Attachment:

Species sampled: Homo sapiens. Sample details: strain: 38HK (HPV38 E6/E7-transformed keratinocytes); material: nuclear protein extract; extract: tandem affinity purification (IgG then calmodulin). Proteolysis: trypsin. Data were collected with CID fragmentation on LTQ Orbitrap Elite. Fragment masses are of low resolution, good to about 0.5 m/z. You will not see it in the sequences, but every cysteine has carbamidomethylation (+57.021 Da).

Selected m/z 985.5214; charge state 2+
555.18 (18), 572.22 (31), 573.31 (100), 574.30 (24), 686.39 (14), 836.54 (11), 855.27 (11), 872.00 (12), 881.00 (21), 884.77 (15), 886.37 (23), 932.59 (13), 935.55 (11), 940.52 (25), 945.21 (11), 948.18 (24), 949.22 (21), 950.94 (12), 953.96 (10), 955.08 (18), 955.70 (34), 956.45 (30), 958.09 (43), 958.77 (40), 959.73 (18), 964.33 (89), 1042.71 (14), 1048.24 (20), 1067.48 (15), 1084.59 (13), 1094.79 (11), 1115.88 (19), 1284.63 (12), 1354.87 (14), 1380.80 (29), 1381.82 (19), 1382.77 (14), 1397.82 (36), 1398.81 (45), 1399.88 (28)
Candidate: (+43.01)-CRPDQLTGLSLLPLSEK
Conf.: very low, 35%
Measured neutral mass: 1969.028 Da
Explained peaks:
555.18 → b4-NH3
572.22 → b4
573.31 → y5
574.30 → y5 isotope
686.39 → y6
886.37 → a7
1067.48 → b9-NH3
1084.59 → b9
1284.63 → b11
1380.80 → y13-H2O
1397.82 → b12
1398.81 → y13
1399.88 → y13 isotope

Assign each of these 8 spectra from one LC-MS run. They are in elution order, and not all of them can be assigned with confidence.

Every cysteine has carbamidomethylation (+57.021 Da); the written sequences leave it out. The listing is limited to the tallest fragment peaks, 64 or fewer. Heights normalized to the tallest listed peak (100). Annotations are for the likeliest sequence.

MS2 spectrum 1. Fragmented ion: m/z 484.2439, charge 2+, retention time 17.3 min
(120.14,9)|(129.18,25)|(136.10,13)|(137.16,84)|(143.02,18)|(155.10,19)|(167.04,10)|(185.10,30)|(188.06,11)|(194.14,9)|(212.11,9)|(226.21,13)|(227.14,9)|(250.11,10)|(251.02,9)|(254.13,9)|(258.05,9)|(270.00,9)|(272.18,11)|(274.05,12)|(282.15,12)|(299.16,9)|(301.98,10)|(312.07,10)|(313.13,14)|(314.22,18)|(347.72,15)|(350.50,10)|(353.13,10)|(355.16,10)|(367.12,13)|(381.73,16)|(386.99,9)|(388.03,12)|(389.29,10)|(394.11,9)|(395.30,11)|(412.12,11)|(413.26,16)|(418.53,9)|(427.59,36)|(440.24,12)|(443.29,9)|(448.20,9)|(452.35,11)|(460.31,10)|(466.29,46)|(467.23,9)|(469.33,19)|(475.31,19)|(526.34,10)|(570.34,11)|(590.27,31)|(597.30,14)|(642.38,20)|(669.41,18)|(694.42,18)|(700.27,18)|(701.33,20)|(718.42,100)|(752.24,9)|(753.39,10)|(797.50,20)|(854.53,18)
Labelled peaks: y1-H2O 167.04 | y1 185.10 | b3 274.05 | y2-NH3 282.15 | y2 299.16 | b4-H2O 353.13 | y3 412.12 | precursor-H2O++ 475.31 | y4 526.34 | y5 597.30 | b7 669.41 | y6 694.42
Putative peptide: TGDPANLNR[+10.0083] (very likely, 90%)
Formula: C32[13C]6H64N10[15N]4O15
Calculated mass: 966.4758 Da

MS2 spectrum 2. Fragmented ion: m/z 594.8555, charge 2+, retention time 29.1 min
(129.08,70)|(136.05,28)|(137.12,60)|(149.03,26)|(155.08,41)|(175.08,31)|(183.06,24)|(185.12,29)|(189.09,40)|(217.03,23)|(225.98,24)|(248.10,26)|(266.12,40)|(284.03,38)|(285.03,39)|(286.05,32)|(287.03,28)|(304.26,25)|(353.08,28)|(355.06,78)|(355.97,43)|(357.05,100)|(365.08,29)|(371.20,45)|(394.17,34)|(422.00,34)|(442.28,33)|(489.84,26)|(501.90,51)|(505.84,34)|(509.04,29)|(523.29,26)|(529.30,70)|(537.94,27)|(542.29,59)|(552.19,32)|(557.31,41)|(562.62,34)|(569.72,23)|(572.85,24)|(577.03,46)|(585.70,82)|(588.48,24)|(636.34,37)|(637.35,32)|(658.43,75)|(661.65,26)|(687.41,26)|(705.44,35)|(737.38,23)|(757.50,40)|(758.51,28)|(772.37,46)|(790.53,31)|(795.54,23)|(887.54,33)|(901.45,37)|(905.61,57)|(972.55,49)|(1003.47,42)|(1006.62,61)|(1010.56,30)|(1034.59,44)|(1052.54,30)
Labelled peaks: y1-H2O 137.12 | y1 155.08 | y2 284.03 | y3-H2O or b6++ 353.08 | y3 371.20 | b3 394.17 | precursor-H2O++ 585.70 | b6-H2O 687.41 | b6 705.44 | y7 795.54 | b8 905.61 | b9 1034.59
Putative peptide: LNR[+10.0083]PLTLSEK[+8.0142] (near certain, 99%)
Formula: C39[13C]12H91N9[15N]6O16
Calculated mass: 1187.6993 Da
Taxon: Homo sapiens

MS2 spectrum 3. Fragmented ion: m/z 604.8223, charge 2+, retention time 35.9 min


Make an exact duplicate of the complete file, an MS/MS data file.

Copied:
Species sampled: Homo sapiens. Sample details: strain: 38HK (HPV38 E6/E7-transformed keratinocytes); material: nuclear protein extract; extract: tandem affinity purification (IgG then calmodulin). Proteolysis: trypsin. Data were collected with CID fragmentation on LTQ Orbitrap Elite. Fragment masses are of low resolution, good to about 0.5 m/z. You will not see it in the sequences, but every cysteine has carbamidomethylation (+57.021 Da).

Selected m/z 985.5214; charge state 2+
555.18 (18), 572.22 (31), 573.31 (100), 574.30 (24), 686.39 (14), 836.54 (11), 855.27 (11), 872.00 (12), 881.00 (21), 884.77 (15), 886.37 (23), 932.59 (13), 935.55 (11), 940.52 (25), 945.21 (11), 948.18 (24), 949.22 (21), 950.94 (12), 953.96 (10), 955.08 (18), 955.70 (34), 956.45 (30), 958.09 (43), 958.77 (40), 959.73 (18), 964.33 (89), 1042.71 (14), 1048.24 (20), 1067.48 (15), 1084.59 (13), 1094.79 (11), 1115.88 (19), 1284.63 (12), 1354.87 (14), 1380.80 (29), 1381.82 (19), 1382.77 (14), 1397.82 (36), 1398.81 (45), 1399.88 (28)
Candidate: (+43.01)-CRPDQLTGLSLLPLSEK
Conf.: very low, 35%
Measured neutral mass: 1969.028 Da
Explained peaks:
555.18 → b4-NH3
572.22 → b4
573.31 → y5
574.30 → y5 isotope
686.39 → y6
886.37 → a7
1067.48 → b9-NH3
1084.59 → b9
1284.63 → b11
1380.80 → y13-H2O
1397.82 → b12
1398.81 → y13
1399.88 → y13 isotope

Assign each of these 8 spectra from one LC-MS run. They are in elution order, and not all of them can be assigned with confidence.

Every cysteine has carbamidomethylation (+57.021 Da); the written sequences leave it out. The listing is limited to the tallest fragment peaks, 64 or fewer. Heights normalized to the tallest listed peak (100). Annotations are for the likeliest sequence.

MS2 spectrum 1. Fragmented ion: m/z 484.2439, charge 2+, retention time 17.3 min
(120.14,9)|(129.18,25)|(136.10,13)|(137.16,84)|(143.02,18)|(155.10,19)|(167.04,10)|(185.10,30)|(188.06,11)|(194.14,9)|(212.11,9)|(226.21,13)|(227.14,9)|(250.11,10)|(251.02,9)|(254.13,9)|(258.05,9)|(270.00,9)|(272.18,11)|(274.05,12)|(282.15,12)|(299.16,9)|(301.98,10)|(312.07,10)|(313.13,14)|(314.22,18)|(347.72,15)|(350.50,10)|(353.13,10)|(355.16,10)|(367.12,13)|(381.73,16)|(386.99,9)|(388.03,12)|(389.29,10)|(394.11,9)|(395.30,11)|(412.12,11)|(413.26,16)|(418.53,9)|(427.59,36)|(440.24,12)|(443.29,9)|(448.20,9)|(452.35,11)|(460.31,10)|(466.29,46)|(467.23,9)|(469.33,19)|(475.31,19)|(526.34,10)|(570.34,11)|(590.27,31)|(597.30,14)|(642.38,20)|(669.41,18)|(694.42,18)|(700.27,18)|(701.33,20)|(718.42,100)|(752.24,9)|(753.39,10)|(797.50,20)|(854.53,18)
Labelled peaks: y1-H2O 167.04 | y1 185.10 | b3 274.05 | y2-NH3 282.15 | y2 299.16 | b4-H2O 353.13 | y3 412.12 | precursor-H2O++ 475.31 | y4 526.34 | y5 597.30 | b7 669.41 | y6 694.42
Putative peptide: TGDPANLNR[+10.0083] (very likely, 90%)
Formula: C32[13C]6H64N10[15N]4O15
Calculated mass: 966.4758 Da

MS2 spectrum 2. Fragmented ion: m/z 594.8555, charge 2+, retention time 29.1 min
(129.08,70)|(136.05,28)|(137.12,60)|(149.03,26)|(155.08,41)|(175.08,31)|(183.06,24)|(185.12,29)|(189.09,40)|(217.03,23)|(225.98,24)|(248.10,26)|(266.12,40)|(284.03,38)|(285.03,39)|(286.05,32)|(287.03,28)|(304.26,25)|(353.08,28)|(355.06,78)|(355.97,43)|(357.05,100)|(365.08,29)|(371.20,45)|(394.17,34)|(422.00,34)|(442.28,33)|(489.84,26)|(501.90,51)|(505.84,34)|(509.04,29)|(523.29,26)|(529.30,70)|(537.94,27)|(542.29,59)|(552.19,32)|(557.31,41)|(562.62,34)|(569.72,23)|(572.85,24)|(577.03,46)|(585.70,82)|(588.48,24)|(636.34,37)|(637.35,32)|(658.43,75)|(661.65,26)|(687.41,26)|(705.44,35)|(737.38,23)|(757.50,40)|(758.51,28)|(772.37,46)|(790.53,31)|(795.54,23)|(887.54,33)|(901.45,37)|(905.61,57)|(972.55,49)|(1003.47,42)|(1006.62,61)|(1010.56,30)|(1034.59,44)|(1052.54,30)
Labelled peaks: y1-H2O 137.12 | y1 155.08 | y2 284.03 | y3-H2O or b6++ 353.08 | y3 371.20 | b3 394.17 | precursor-H2O++ 585.70 | b6-H2O 687.41 | b6 705.44 | y7 795.54 | b8 905.61 | b9 1034.59
Putative peptide: LNR[+10.0083]PLTLSEK[+8.0142] (near certain, 99%)
Formula: C39[13C]12H91N9[15N]6O16
Calculated mass: 1187.6993 Da
Taxon: Homo sapiens

MS2 spectrum 3. Fragmented ion: m/z 604.8223, charge 2+, retention time 35.9 min